Canada has many reasons to claim early leadership in the open access movement. After all, of the 16 people at the Budapest Open Access Initiative, widely regarded as the world's first major defining moment of the open access movement, no less than 3 were Canadian - Jean Claude Guédon, Leslie Chan, and Stevan Harnad, world leaders of the open access movement all. The Canadian Association of Research Libraries was an early leader in conceptualizing and implementing a country-wide institutional repository program. The free, open source software used by thousands of open access journals around the world, Open Journal Systems, was developed at the University of British Columbia by John Willinsky. The Canadian Library Association has a leading-edge Position Statement on Open Access for Canadian Libraries.
Of Canada's three major national academic research granting agencies, ALL at the very least strongly support open access. The Canadian Institutes of Health Research (CIHR) has a Policy on Access to Research Outputs, expecting researchers to deposit results no later than 6 months from publication. The Social Sciences and Humanities Research Council (SSHRC) adopted open access in principle in 2004, and has an Aid to Open Access Journals program. The National Sciences and Engineering Research Council (NSERC) is expected to announce an open access policy this March.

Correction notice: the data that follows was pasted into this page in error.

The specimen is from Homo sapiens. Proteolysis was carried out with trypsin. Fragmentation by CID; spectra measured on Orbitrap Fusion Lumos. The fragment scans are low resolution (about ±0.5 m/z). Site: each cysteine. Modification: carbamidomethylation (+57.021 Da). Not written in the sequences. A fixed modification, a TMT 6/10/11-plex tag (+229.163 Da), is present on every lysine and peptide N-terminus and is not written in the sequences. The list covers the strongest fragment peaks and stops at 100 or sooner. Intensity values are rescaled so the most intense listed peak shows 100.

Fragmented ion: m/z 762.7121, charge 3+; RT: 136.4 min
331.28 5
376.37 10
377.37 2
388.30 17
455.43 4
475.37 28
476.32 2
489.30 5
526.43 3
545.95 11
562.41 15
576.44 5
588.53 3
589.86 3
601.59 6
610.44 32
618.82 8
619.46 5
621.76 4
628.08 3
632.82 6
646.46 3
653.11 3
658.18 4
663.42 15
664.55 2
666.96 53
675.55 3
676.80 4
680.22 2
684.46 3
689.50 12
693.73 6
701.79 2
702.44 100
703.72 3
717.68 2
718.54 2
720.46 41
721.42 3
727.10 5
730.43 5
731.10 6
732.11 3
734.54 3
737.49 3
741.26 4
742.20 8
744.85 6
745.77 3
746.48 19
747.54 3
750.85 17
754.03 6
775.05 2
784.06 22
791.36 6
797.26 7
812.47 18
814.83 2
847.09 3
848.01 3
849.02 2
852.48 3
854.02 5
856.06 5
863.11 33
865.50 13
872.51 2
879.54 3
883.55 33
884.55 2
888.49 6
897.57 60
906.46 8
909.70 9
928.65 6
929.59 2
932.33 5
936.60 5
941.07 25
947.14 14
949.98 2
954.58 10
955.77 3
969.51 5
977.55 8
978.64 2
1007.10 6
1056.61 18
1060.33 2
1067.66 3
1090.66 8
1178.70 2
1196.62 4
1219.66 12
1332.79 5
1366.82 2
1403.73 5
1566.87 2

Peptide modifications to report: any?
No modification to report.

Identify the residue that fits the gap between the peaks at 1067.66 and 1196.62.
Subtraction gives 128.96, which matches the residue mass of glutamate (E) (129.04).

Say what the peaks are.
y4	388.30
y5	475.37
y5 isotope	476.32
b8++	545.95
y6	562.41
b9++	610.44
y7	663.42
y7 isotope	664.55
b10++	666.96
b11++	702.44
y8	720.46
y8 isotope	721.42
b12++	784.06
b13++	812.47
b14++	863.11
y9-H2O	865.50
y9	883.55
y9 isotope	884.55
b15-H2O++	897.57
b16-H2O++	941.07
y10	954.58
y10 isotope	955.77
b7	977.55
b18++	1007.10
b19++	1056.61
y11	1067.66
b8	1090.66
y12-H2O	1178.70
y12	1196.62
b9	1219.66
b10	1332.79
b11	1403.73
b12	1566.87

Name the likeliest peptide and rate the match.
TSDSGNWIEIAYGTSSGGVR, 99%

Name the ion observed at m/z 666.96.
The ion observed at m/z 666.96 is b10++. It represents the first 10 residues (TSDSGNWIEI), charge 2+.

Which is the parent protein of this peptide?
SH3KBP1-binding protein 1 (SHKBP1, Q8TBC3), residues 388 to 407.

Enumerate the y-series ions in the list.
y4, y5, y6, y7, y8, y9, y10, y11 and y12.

Canada could easily become the first country in the world to implement strong open access policies for all federally funded research, and rightfully claim our place in history as the leader in an emerging area that will become an important part of the world's history. But now that Obama has been inaugurated, we'd better act fast - or cede our leadership in this area to the U.S.
This post is part of the Canadian Leadership in the Open Access Movement series.